Ed Benjamin, Leidos vice president for civil health program management, won a top award at a recent BEYA STEM Conference. Below are interview excerpts on his career decisions, jobs, inspiration for a STEM career, and advice for students in science, technology, engineering, and mathematics (STEM).
The best career decision I made was a conscious and deliberate commitment to always be open to every opportunity, not limiting myself to a narrow definition of my title, role or profession.
This has helped me gain so much knowledge, experience and perspective. Enthusiastically taking on new challenges makes you valuable to the organization, builds your skills and capabilities, increases your confidence, makes for an exciting career, and generally opens doors.
I love the challenging nature of my job, and working collaboratively with a variety of people to meet my objectives. Just about every day, I have new and different problems to solve.
To be successful, I need to understand the big picture, as well as technical details in order to make good decisions.
I need to communicate clearly to a wide variety of stakeholders, and to be persuasive enough to win people over. I also have a real need to adapt and re-prioritize on the fly. As a result, every day at work is unique and stimulating.
The world of STEM
Knowledge and skills in STEM are cumulative. They build on one another. This means that people can build on the current body of knowledge as they make their own discoveries and developments.
But it also means that the challenge of achieving STEM grows exponentially if students fall behind or fail to grasp concepts. So it is very important to develop the basic skills, discipline and analytical thought for STEM from an early age.
By helping students to understanding the many connections between what they learn in schoolwork and the “real world,” we can help students see the relevance so that they stay excited and engaged.
My parents knew from a very early age that I was destined for STEM based on how I observed and tried to understand the world around me (sometimes in destructive ways).
I have always loved math and science, and have been an analytical problem-solver. As far as I remember, I knew that a STEM career, specifically engineering, was for me.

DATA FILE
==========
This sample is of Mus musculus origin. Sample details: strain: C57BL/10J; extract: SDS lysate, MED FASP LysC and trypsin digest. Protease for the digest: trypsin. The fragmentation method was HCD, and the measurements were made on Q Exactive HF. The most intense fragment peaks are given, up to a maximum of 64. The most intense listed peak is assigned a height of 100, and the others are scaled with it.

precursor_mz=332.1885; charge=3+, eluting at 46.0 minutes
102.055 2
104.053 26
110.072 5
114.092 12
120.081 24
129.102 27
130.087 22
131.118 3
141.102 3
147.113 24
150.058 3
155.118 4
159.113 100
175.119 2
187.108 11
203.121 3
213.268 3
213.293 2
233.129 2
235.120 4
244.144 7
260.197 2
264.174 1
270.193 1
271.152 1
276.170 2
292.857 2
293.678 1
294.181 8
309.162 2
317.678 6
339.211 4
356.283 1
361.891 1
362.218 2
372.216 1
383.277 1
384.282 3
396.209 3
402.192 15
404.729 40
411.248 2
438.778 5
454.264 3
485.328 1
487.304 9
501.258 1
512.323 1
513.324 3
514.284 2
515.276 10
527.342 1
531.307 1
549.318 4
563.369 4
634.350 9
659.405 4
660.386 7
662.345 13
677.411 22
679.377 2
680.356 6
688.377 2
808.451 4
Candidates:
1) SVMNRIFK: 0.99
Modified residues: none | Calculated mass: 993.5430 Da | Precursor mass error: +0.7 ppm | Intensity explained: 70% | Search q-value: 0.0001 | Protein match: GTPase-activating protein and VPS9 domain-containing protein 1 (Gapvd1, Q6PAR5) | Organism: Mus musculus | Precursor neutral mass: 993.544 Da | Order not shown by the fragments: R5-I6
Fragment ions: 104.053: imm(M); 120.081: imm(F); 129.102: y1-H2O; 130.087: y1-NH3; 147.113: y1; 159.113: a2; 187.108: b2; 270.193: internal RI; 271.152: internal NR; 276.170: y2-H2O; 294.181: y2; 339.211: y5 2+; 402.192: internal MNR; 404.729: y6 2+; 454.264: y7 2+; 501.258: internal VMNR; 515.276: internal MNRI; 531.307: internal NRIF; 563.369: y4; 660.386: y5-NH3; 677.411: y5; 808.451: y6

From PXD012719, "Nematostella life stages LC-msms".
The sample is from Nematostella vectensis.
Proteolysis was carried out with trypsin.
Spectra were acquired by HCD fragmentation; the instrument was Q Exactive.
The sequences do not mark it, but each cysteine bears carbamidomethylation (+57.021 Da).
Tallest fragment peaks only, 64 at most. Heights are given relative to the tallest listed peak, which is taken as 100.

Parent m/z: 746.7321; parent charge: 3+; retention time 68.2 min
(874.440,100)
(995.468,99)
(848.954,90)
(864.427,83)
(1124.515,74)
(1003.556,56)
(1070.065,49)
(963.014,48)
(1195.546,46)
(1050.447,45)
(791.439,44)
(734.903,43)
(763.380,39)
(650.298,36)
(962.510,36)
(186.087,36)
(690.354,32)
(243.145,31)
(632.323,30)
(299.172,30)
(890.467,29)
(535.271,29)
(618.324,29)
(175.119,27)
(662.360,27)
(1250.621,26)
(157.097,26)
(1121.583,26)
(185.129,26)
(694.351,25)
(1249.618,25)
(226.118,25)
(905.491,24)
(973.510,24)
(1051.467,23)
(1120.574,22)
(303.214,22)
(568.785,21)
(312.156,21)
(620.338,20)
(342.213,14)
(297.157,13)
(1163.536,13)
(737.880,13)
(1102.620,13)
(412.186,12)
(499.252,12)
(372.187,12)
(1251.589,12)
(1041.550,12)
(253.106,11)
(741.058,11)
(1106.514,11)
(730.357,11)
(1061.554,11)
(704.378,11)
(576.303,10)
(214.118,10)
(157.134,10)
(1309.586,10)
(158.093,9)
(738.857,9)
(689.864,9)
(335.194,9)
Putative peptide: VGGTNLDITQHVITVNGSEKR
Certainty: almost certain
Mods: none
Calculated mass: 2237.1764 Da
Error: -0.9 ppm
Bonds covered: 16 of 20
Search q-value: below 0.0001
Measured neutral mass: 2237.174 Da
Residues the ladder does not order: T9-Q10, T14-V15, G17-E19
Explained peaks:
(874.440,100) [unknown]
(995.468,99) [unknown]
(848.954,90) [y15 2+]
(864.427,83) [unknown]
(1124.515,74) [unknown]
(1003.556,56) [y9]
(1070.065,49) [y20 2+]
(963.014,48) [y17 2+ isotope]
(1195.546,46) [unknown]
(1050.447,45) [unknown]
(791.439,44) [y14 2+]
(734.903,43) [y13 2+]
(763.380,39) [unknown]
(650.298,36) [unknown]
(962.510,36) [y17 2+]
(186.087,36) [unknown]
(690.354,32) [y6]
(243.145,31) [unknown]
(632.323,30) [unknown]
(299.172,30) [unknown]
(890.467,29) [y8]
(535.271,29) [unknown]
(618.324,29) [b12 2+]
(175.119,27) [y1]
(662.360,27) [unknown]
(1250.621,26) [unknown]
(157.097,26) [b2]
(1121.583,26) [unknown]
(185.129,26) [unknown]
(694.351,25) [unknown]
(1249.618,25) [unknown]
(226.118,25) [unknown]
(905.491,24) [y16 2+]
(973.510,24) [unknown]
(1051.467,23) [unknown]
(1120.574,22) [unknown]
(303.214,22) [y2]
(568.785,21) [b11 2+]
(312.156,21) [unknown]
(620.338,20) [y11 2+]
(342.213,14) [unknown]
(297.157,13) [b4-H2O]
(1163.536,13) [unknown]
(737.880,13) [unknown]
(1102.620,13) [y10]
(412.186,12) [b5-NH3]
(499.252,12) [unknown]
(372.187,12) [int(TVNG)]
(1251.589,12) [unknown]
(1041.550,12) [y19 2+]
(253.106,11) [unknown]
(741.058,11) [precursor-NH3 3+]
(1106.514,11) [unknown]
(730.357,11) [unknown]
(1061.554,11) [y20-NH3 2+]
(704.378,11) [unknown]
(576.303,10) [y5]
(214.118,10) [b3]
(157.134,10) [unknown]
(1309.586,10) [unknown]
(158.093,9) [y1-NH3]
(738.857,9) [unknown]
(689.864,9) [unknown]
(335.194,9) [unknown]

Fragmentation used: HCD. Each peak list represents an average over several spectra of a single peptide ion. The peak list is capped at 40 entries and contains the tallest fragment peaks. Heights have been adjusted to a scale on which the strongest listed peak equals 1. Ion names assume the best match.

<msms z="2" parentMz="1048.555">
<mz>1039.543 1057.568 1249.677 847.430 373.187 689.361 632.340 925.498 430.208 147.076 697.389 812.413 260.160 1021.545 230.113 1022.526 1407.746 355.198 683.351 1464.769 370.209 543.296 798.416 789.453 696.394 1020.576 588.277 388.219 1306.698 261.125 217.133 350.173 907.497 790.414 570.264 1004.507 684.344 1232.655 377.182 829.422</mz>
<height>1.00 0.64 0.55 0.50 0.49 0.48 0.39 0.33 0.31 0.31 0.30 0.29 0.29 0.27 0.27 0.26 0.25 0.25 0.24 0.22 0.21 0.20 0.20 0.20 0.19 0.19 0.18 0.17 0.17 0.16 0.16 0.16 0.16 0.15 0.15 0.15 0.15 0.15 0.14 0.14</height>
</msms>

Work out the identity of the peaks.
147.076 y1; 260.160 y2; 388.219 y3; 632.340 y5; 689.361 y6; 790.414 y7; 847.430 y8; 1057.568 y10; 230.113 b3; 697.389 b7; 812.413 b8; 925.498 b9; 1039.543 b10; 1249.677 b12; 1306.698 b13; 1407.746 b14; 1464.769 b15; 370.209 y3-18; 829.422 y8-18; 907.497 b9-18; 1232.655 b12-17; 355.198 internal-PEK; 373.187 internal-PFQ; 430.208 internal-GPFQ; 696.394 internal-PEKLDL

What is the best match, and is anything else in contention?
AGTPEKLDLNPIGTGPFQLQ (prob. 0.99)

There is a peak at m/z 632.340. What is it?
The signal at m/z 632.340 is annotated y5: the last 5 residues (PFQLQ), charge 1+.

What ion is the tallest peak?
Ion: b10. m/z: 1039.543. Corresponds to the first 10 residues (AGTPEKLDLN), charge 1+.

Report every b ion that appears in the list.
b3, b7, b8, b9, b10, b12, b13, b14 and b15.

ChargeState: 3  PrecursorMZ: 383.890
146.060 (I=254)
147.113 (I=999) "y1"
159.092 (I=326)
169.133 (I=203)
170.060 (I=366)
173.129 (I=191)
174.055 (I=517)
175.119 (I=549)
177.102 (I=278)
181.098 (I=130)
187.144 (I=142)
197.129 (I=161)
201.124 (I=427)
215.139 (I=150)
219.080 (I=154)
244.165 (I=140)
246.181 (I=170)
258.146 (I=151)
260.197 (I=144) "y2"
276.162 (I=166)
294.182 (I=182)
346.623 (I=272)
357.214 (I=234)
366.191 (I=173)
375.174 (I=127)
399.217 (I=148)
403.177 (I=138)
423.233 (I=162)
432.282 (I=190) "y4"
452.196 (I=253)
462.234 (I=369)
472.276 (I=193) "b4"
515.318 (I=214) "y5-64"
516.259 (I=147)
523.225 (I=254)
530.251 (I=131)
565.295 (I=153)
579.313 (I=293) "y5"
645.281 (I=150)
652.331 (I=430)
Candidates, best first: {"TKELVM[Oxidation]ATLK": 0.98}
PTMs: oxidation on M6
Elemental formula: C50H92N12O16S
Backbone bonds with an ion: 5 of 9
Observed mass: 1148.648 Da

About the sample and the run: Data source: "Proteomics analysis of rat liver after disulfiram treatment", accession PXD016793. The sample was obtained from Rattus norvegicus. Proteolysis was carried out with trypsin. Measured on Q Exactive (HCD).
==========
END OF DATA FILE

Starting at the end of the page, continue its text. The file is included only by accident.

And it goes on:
Lots of people influenced me along the way. So many great (and not-so-great) teachers who accelerated my trajectory into STEM. One particular teacher in 8th grade opened my eyes to how well I could perform by holding me accountable and refusing to accept sub-par work from me. Once I started working, I have been influenced by others who contributed ideas, approaches and simply had trust in me.
Overall though, I will call my father and mother my biggest influences. They gave me the values of strong work ethic, always doing what is morally and ethically right, and working collaboratively with others.
Tips and advice
You don’t have to be the top student to be in STEM; think of STEM more as something we succeed in together rather than a competitive enterprise. Have fun. Stick with it. Don’t be intimidated, and don’t be afraid to take on new challenges.
Ed Benjamin, Leidos vice president for civil health program management, won the Dr. John Slaughter Award at the BEYA STEM Conference. Brown earned this award for being a savvy engineer and great people manager. Dr. John Slaughter is the very first Black Engineer of the Year award winner. He achieved major advancements in electronics engineering, computer control systems in naval weapons, science, and research.
Leidos has four central divisions: Civil, Health, Advanced Solutions, and Defense & Intelligence. The Civil Division focuses on integrating aviation systems, securing transportation measures, modernizing IT infrastructure, and engineering energy efficiently. The Health Division focuses on optimizing medical enterprises, securing private medical data, and improving collection and data entry methods.